Billions to be lost if penalty rate cut spreads

As the second biggest category of weekend workers, health care workers would be hit hard by cuts to penalty rates.

Australia’s hospitals, residential care facilities and medical and other health care services employ more than 310,000 weekend workers, a report by the Centre for Future Work reveals.

They are the second biggest category of weekend workers after retail workers who had their Sunday penalty rates cut by the Fair Work Commission in February.

Saturday and Sunday work is worth an additional $658 million for residential care workers. Hospital staff earn an extra $524 million on weekends.

These earnings from penalty rates and related provisions in awards and enterprise agreements are increasingly at risk, says the report’s author, Jim Stanford.

“The Fair Work Commission’s decision to significantly reduce penalty rates for Sunday work in retail and hospitality sectors is important and damaging, but just the tip of the iceberg if the process of ‘normalising’ weekend work continues,” he says.

“Our estimate suggests that merely cutting Sunday penalty rates in half (as the Fair Work Commission’s recent decision does for permanent retail, pharmacy, and fast food employees) would ultimately reduce cash compensation for Sunday workers by over $4.25 billion per year.

“But the total loss, if weekend penalty pay disappears altogether (surely the ultimate goal of employer organisations) would be much larger, and would be experienced throughout all sectors of the economy.”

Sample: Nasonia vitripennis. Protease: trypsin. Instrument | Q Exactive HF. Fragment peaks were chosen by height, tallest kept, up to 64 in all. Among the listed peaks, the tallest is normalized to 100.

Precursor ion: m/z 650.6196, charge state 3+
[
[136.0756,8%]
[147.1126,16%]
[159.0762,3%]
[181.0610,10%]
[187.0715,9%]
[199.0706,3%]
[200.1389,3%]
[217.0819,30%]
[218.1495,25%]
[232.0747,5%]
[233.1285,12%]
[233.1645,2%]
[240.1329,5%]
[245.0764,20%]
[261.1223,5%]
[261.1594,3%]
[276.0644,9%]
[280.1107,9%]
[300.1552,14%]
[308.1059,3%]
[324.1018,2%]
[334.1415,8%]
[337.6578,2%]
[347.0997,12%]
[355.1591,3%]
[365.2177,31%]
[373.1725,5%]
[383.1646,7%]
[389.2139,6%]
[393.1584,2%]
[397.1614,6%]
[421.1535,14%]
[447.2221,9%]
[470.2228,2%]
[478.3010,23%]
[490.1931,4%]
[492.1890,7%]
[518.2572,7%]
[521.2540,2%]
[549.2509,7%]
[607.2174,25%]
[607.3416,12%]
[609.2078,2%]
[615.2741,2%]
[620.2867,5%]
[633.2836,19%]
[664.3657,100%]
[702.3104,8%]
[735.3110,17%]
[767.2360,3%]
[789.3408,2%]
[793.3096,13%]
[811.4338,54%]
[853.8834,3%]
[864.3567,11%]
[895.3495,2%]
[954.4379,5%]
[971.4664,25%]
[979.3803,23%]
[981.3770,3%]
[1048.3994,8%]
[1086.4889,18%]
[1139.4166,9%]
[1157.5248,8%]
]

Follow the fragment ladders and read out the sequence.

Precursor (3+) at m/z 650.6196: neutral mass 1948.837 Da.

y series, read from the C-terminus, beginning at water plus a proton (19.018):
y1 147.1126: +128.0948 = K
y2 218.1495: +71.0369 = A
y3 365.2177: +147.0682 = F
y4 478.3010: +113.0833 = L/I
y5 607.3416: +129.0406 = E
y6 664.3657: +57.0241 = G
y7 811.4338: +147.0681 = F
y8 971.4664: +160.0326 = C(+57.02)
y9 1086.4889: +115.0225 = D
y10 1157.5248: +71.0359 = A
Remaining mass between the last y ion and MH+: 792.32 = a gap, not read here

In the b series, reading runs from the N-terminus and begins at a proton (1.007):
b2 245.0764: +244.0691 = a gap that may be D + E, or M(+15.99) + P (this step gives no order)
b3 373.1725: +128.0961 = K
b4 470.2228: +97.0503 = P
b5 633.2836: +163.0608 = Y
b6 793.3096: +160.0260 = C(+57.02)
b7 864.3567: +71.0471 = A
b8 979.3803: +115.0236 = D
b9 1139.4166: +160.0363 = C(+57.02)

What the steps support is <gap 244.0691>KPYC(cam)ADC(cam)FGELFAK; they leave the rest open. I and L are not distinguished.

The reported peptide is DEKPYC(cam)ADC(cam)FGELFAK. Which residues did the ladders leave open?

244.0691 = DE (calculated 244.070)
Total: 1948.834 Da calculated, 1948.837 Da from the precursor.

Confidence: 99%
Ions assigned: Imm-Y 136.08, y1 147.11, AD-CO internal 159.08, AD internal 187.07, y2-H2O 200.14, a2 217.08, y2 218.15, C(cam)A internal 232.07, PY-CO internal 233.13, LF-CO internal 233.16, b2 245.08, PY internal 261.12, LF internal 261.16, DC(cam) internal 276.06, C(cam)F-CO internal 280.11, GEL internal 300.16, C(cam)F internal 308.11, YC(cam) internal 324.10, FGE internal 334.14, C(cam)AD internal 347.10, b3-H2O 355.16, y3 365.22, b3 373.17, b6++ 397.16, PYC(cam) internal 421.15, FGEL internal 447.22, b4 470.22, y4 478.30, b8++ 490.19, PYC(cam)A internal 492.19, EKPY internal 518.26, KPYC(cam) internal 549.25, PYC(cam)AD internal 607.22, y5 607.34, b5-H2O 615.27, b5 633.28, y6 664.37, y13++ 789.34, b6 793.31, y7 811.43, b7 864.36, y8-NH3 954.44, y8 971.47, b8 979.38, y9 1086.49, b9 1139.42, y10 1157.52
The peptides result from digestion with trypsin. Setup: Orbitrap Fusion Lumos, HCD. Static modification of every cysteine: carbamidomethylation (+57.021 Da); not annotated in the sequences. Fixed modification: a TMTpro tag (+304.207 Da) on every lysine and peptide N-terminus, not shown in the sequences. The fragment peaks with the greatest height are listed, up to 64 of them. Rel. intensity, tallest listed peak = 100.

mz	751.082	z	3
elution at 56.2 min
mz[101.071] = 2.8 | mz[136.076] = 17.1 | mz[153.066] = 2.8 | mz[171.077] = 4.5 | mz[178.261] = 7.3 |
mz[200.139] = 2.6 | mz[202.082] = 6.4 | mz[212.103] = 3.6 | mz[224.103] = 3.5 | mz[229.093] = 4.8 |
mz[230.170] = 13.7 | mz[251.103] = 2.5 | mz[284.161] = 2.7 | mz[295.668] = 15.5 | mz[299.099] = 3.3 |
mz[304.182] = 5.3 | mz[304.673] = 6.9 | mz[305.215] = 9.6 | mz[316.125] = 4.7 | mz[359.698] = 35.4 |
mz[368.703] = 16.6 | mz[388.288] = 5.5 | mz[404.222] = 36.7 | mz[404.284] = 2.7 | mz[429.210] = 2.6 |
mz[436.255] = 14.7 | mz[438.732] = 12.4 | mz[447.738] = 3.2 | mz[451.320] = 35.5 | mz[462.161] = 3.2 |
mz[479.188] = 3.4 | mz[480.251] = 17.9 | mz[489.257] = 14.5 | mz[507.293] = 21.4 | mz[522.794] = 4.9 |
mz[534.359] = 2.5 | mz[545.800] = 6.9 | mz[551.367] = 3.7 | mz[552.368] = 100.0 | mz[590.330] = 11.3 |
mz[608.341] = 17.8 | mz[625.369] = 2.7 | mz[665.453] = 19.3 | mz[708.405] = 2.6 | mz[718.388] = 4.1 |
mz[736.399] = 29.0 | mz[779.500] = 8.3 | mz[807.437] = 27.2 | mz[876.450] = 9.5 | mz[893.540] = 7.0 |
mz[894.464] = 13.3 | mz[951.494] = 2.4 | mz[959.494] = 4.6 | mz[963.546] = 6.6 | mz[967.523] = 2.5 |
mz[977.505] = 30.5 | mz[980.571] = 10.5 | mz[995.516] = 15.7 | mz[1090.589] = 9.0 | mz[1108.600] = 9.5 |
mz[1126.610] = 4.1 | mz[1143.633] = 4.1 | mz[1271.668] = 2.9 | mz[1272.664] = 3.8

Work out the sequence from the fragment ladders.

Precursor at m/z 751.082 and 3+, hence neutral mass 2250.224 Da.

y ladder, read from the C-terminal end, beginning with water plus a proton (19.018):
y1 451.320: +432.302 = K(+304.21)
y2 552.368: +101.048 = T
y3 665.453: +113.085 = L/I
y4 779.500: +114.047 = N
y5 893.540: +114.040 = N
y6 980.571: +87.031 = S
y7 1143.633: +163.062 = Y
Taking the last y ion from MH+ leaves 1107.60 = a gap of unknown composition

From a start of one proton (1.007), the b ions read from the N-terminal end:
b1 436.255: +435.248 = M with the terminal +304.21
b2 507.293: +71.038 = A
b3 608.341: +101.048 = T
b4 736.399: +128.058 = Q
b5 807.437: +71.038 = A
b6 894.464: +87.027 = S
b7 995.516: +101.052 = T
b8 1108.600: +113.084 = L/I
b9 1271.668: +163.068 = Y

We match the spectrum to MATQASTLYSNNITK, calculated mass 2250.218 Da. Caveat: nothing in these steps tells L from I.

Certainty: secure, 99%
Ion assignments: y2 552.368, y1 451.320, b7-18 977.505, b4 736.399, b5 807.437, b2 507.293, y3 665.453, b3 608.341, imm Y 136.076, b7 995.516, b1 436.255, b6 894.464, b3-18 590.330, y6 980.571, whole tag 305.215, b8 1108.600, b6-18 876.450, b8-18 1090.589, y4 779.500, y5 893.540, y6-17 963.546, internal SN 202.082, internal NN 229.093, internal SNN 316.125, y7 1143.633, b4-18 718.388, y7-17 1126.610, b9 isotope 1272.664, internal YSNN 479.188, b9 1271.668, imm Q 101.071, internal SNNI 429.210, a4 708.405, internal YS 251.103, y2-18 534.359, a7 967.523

The Centre for Future Work studied employment on Saturdays and Sundays in 108 different industries.

It found an average of 2.75 million Australian employees are on the job on a typical weekend.

The extra income generated by penalty rates and related provisions for their weekend work adds more than $14 billion per year to Australian pay packets, the Centre estimates.

ACTU President Ged Kearney says the report confirms that if penalty rate cuts spread to other sectors the economic impacts for health care workers will be severe.

“After retail and hospitality, the hospital, aged care and medical services workers do the most weekend work, making them extremely vulnerable to potential future cuts,” she says.

“Legal advice obtained by the ACTU highlights the potential for the Fair Work Commission’s ruling to spill into other sectors.

75 economists sign letter against penalty cuts

Meanwhile, former Reserve Bank boss Bernie Fraser has savaged the Fair Work Commission’s cuts to penalty rates and the Turnbull government’s company tax cuts, saying the measures will further entrench inequality but do little to produce jobs and growth.

Mr Fraser told Fairfax Media that Australia is approaching a “danger point” where the gap between rich and poor becomes so vast it could have “awful” far-reaching consequences at every level of Australian society.

Mr Fraser, who was the head of Treasury for five years before serving as RBA governor from 1989 to 1996, was one of 75 prominent Australian economists and academics to sign an open letter deeply critical of the cut to some Sunday penalty rates.

The letter says the decision will not deliver any meaningful boost to employment.